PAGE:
Relations between Switzerland and the Portuguese Republic are traditionally good and characterised by mutual goodwill. Social exchange is a significant element in their relations, given the large number of Portuguese nationals living in Switzerland. And Portugal is a popular holiday destination for the Swiss..
Bilateral relations Switzerland–Portugal
Key aspects of diplomatic relations
Relations between the two countries have a rich tradition, not least owing to the approximately 270,000 Portuguese nationals living in Switzerland. The Portuguese community is the third-largest foreign community in Switzerland.
Switzerland and Portugal cooperate at the multilateral level, especially within the UN, where, in particular, Portugal is an important partner for Switzerland vis-à-vis the Security Council. During its term as a non-permanent member of the Security Council, Portugal supported reform of the organisation’s working methods.
In 2016, the volume of bilateral trade amounted to approximately CHF 1.7 billion, making Switzerland Portugal’s 10th biggest trading partner. Switzerland exports primarily pharmaceutical products, precision instruments, watches and jewellery, as well as machines and appliances to Portugal, while it imports mainly vehicles, textiles, clothing and shoes, as well as agricultural, forestry and fishery products.
The protocol of amendment that entered into force in October 2013 brought the double taxation agreement of 1974 up to date.
A Swiss-Portuguese chamber of commerce and industry (CCISP) was established in Lisbon in 1987. The Portuguese counterpart (the Portugal Global - Trade & Investment Agency, AICEP), is located at the Portuguese Embassy in Berne. Additionally, there is the Swiss-Portugal Chamber of Commerce and Industry (CCISSP) based in Geneva, which also promotes economic relations between the two countries.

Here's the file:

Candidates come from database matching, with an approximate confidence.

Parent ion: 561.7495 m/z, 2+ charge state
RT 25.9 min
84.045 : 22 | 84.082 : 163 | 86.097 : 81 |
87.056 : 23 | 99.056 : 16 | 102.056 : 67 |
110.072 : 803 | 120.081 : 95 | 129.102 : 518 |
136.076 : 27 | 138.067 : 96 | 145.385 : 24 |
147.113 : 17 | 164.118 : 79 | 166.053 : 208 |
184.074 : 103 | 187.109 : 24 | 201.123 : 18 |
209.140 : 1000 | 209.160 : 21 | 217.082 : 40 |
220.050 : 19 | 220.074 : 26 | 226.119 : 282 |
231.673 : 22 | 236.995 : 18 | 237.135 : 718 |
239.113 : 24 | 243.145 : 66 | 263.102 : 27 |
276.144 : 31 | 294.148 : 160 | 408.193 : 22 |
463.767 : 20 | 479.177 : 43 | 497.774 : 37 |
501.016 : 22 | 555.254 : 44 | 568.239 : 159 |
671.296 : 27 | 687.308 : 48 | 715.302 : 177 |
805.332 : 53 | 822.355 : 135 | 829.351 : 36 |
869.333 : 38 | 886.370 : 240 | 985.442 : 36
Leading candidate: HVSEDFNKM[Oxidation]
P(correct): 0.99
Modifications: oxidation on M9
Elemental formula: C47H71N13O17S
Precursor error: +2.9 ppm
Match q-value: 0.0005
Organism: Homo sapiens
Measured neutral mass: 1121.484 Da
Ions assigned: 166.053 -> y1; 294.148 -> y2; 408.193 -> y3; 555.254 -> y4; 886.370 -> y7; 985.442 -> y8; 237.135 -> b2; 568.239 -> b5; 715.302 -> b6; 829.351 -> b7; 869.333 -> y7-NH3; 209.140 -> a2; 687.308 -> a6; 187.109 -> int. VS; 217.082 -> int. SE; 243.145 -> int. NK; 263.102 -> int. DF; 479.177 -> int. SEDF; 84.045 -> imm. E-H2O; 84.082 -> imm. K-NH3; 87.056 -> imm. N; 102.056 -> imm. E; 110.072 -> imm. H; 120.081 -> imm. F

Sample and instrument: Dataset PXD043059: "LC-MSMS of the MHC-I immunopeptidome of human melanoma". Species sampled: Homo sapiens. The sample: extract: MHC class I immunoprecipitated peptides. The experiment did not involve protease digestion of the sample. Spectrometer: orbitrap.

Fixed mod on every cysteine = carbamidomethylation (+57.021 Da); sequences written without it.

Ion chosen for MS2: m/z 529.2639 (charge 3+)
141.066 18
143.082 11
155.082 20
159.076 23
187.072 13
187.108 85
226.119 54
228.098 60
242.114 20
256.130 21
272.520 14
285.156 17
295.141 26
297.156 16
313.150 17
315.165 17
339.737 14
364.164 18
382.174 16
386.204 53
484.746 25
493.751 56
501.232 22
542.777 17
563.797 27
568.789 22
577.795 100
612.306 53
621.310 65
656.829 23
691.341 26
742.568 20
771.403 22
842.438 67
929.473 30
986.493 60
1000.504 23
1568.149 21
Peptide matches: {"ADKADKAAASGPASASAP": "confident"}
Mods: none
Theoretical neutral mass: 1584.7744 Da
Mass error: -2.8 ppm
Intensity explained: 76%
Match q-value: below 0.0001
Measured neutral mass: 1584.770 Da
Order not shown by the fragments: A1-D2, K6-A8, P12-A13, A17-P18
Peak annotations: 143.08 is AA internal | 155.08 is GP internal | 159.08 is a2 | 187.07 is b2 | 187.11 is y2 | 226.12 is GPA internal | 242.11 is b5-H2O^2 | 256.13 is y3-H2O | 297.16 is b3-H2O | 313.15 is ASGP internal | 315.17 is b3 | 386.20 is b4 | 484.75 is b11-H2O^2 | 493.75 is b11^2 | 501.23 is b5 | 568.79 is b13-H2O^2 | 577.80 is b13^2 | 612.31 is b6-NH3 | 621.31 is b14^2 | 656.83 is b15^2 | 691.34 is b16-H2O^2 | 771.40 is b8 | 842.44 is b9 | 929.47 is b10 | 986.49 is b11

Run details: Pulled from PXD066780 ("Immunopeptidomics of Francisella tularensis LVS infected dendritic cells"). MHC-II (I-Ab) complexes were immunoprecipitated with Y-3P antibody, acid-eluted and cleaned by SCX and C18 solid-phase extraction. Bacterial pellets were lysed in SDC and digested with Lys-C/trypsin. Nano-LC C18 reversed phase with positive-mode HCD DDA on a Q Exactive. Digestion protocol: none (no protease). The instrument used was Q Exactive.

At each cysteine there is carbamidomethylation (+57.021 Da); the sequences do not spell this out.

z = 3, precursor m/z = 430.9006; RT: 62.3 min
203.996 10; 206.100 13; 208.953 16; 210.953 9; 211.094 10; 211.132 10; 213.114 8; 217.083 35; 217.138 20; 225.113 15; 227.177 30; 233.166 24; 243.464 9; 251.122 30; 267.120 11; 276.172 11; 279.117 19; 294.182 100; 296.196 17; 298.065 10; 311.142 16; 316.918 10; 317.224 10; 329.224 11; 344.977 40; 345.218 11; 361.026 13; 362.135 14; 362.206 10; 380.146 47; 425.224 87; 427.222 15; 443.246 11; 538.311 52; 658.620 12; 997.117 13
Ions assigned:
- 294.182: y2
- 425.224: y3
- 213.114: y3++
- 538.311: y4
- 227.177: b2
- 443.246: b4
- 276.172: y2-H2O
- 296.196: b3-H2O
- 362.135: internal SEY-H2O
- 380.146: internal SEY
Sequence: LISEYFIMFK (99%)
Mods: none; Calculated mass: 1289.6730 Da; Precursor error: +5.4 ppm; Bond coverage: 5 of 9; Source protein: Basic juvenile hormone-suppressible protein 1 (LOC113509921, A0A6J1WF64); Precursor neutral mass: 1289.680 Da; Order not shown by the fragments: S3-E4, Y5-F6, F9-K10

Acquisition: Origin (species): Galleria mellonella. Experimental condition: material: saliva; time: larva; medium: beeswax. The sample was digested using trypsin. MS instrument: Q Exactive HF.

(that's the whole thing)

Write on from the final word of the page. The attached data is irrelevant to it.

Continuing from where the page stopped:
Cooperation in education, research and innovation
Lisbon's Instituto Superior Técnico and the Federal Institute of Technology Lausanne run a joint doctoral programme in robotics and hydraulics. Architecture being an important field of cooperation between the two countries, numerous exchanges of teaching staff and students take place especially between the Faculty of Architecture of the University of Porto and the Academy of Architecture in Mendrisio. In 2016, Portuguese schools of tourism and the Swiss Education Group (SEG) signed a protocol that provides for direct entry for Portuguese students into the second year of the programmes offered by the SEG schools.
Scholars and artists from Portugal can apply for Swiss Government Excellence Scholarships to the State Secretariat for Education Research and Innovation (SERI).
Swiss contributions to cultural life in Lisbon and Porto take place partially through direct collaboration with the Calouste Gulbenkian Foundation and the Serralves Foundation, while events held outside these main cultural centres are mostly supported by Pro Helvetia and/or the Swiss Embassy in Lisbon.
Swiss nationals in Portugal
According to the Statistics on the Swiss Abroad, 3,723 Swiss nationals were living in Portugal at the end of 2016.
History of bilateral relations
The government of Portugal recognised Swiss neutrality in 1815. At this time too, consular relations were established between the two countries, even though the first formal agreement was only signed in 1883.
Switzerland opened a consulate in Lisbon in 1817, which was upgraded to a consulate general in 1874. A Swiss diplomatic chancery was established in the Portuguese capital in 1936, and was upgraded to a legation in 1945 and an embassy in 1959. Portugal first established a consulate in Switzerland in 1855 in Geneva. A Portuguese legation was set up in Bern in 1892, and was replaced by an embassy in 1959.
Membership of both countries of the European Free Trade Association (EFTA) served to foster intergovernmental relations in the period between 1960 and 1985. From 1963 to 1975, Switzerland represented Portuguese interests in Senegal.
Reciprocal visits became more frequent as of 1977. Visits were paid to their Portuguese counterparts by Swiss President Pascal Couchepin in 2003, Federal Councillor Samuel Schmid in 2004 and 2006, and Swiss President Micheline Calmy-Rey in 2007. On 17-18 October 2016, President Marcelo Rebelo de Sousa of Portugal paid a state visit to Switzerland.